The Pros and Cons of Attacking Syria
PJ Media's columnists weigh in on intervening in Syria as the Obama administration decides how to respond to the use of chemical weapons. Updated: Michael Ledeen, Victor Davis Hanson and Roger Kimball provide their analyses.
August 28, 2013 - 11:35 pm
Well today, Thursday, it looks like we’re running away from the very idea of doing anything. Today’s headlines say that the intel is suddenly dubious, that Cameron won’t do anything without the UN — which means he won’t do anything at all — and Hollande is suddenly cautious.
Surprised? You say it’s inconceivable that Obama would do nothing at all after all the yelling and jumping up and down?
It wouldn’t be the first time. Think back to the Iranian-sponsored plot to blow up the Saudi ambassador to Washington. There was a monster press conference, featuring the FBI director and General Holder himself. Intel was presented. Violent words were uttered. Anyone who watched it would have had only one question: what terrible vengeance will we wreak upon the Iranians?
And then…nothing. Aside from General Mattis, it’s hard to find an authoritative voice condemning the inaction (and Mattis only said it on the eve of retirement). The story just went away, as pundits assured their readers, viewers, and listeners that the Iranians couldn’t possibly have been so stupid as to have ordered an attack on American soil.
Kinda like the current refrain that Assad couldn’t possibly have been so stupid as to have ordered a chemical attack against his enemies…
As you know, I think the best way to go after Assad is to help the Iranian people bring down their theocratic fascist regime. There are only two chances that Obama will support such a policy (and Slim has moved to Qatar). I would not be surprised if the air goes out of Obama’s trial war balloons, and the public is told that it never happened at all, that he never seriously contemplated violent action, and that he fought from the get-go to rein in the hawks.
Orwell says in 1984 that history was always manipulated, but nobody in the past had the ability to totally erase and rewrite recent events now on display. It may be only a matter of hours before we are told that Obama’s brave decision — to do nothing — is an example of consummate presidential leadership, courage under pressure, and moral virtue.
Yes, it could happen. Most anything can happen.
— Michael Ledeen is a PJ columnist and the Freedom Scholar at the Foundation for Defense of Democracies. He is a highly regarded expert on Iran’s Green Movement and maintains close ties to opposition groups inside Iran. The author of more than 20 books, see Accomplice to Evil: Iran and the War Against the West.
VICTOR DAVIS HANSON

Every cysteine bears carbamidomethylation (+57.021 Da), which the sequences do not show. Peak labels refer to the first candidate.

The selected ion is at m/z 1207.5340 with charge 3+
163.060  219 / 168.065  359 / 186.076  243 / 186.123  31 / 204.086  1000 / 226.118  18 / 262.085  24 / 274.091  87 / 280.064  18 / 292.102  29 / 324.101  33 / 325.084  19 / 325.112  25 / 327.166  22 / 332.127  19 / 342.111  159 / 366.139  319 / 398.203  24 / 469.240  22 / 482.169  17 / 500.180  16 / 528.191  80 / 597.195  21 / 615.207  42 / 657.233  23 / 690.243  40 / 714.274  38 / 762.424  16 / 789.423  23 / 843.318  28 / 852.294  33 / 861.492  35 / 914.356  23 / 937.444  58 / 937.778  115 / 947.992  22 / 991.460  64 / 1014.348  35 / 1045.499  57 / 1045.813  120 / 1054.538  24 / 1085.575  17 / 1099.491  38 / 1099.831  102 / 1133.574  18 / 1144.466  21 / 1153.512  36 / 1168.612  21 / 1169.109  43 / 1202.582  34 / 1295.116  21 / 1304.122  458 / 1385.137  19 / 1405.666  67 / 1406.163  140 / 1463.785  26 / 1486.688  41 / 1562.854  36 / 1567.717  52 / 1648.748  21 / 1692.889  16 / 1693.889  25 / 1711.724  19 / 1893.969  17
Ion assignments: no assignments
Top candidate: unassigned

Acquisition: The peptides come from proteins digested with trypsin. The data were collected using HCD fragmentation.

Most of the arguments pro and con for an intervention in Syria have already been made.
I think the consensus is that while stopping Assad in 2011 might have been wise (before the use of the WMD and 100,000 dead), doing so now is, well, problematic.
He has shown far more resilience than the administration thought when it ordered him to leave (dictators rarely leave when ordered to by an American president). The opposition seems far more dominated by al-Qaeda affiliates than originally thought (not all that many Westernized intellectuals, persecuted minorities, and Arab Spring bloggers are still left on the barricades).
In addition, both critics and supporters of the president point out that had Obama just kept quiet, he could have kept the option of intervening on his own timetable, rather than being forced to when his rhetorical red lines were not merely crossed but erased in humiliating fashion. Since his bluff has been called, he now has to act to save face rather than to save lives — 100,000 of them too late.
Yet the rub is not just that it is unlikely that we can find all the WMD depots and destroy them safely from the air (keeping them out of both Assad’s and our allies’ hands).
Nor is the problem just that it is unlikely that a limited punitive blow against Assad will topple him (and then what?) and restore American rhetorical credibility.
Instead, we are not sure that the opposition is likely to be any better than the monster Assad. Did we learn nothing from Libya and Egypt? The paradox in the Middle East is that Americans can control the postwar landscape and promote consensual government only by inserting large numbers of ground troops — an unacceptable political reality. A Putinesque shelling and bombing solution (more rubble, less trouble) is ethically unacceptable to most Americans.
Then there are the domestic politics. During the Iraq War, authorization from Congress was essential; now it is not? The excruciating and ultimately failed effort in 2002 at the UN took weeks; now it is not even attempted by a Peace Prize laureate? Bombing a monstrous regime guilty of past WMD use was amoral; now it is ethical?